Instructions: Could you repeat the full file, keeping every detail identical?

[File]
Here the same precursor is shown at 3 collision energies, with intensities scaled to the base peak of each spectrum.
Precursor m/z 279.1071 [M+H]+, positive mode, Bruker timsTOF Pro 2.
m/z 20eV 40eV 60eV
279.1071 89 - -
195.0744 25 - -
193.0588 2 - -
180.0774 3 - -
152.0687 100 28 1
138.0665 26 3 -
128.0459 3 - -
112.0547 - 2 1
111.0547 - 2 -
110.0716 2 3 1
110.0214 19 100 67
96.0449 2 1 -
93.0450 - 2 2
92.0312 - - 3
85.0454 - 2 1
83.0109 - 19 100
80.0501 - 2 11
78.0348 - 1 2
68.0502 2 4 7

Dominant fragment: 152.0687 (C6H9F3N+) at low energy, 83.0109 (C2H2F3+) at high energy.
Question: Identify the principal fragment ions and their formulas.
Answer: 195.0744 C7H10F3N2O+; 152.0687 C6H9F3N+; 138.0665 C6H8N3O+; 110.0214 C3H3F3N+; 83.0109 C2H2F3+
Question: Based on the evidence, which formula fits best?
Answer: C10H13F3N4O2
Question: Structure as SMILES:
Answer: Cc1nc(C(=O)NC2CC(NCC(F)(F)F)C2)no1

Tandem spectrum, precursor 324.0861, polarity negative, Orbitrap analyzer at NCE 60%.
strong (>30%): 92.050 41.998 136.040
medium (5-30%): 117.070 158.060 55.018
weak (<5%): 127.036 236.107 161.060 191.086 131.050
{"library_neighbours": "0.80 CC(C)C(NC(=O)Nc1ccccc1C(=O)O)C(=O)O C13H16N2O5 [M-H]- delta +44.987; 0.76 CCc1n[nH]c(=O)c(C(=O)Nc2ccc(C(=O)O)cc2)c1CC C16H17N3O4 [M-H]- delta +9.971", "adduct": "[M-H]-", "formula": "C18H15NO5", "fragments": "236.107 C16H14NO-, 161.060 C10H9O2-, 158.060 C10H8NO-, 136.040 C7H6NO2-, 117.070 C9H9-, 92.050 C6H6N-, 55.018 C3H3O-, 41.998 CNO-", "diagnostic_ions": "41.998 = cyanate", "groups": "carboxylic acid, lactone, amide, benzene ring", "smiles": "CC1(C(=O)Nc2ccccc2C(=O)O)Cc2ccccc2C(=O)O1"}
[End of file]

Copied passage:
Here the same precursor is shown at 3 collision energies, with intensities scaled to the base peak of each spectrum.
Precursor m/z 279.1071 [M+H]+, positive mode, Bruker timsTOF Pro 2.
m/z 20eV 40eV 60eV
279.1071 89 - -
195.0744 25 - -
193.0588 2 - -
180.0774 3 - -
152.0687 100 28 1
138.0665 26 3 -
128.0459 3 - -
112.0547 - 2 1
111.0547 - 2 -
110.0716 2 3 1
110.0214 19 100 67
96.0449 2 1 -
93.0450 - 2 2
92.0312 - - 3
85.0454 - 2 1
83.0109 - 19 100
80.0501 - 2 11
78.0348 - 1 2
68.0502 2 4 7

Dominant fragment: 152.0687 (C6H9F3N+) at low energy, 83.0109 (C2H2F3+) at high energy.
Question: Identify the principal fragment ions and their formulas.
Answer: 195.0744 C7H10F3N2O+; 152.0687 C6H9F3N+; 138.0665 C6H8N3O+; 110.0214 C3H3F3N+; 83.0109 C2H2F3+
Question: Based on the evidence, which formula fits best?
Answer: C10H13F3N4O2
Question: Structure as SMILES:
Answer: Cc1nc(C(=O)NC2CC(NCC(F)(F)F)C2)no1

Tandem spectrum, precursor 324.0861, polarity negative, Orbitrap analyzer at NCE 60%.
strong (>30%): 92.050 41.998 136.040
medium (5-30%): 117.070 158.060 55.018
weak (<5%): 127.036 236.107 161.060 191.086 131.050
{"library_neighbours": "0.80 CC(C)C(NC(=O)Nc1ccccc1C(=O)O)C(=O)O C13H16N2O5 [M-H]- delta +44.987; 0.76 CCc1n[nH]c(=O)c(C(=O)Nc2ccc(C(=O)O)cc2)c1CC C16H17N3O4 [M-H]- delta +9.971", "adduct": "[M-H]-", "formula": "C18H15NO5", "fragments": "236.107 C16H14NO-, 161.060 C10H9O2-, 158.060 C10H8NO-, 136.040 C7H6NO2-, 117.070 C9H9-, 92.050 C6H6N-, 55.018 C3H3O-, 41.998 CNO-", "diagnostic_ions": "41.998 = cyanate", "groups": "carboxylic acid, lactone, amide, benzene ring", "smiles": "CC1(C(=O)Nc2ccccc2C(=O)O)Cc2ccccc2C(=O)O1"}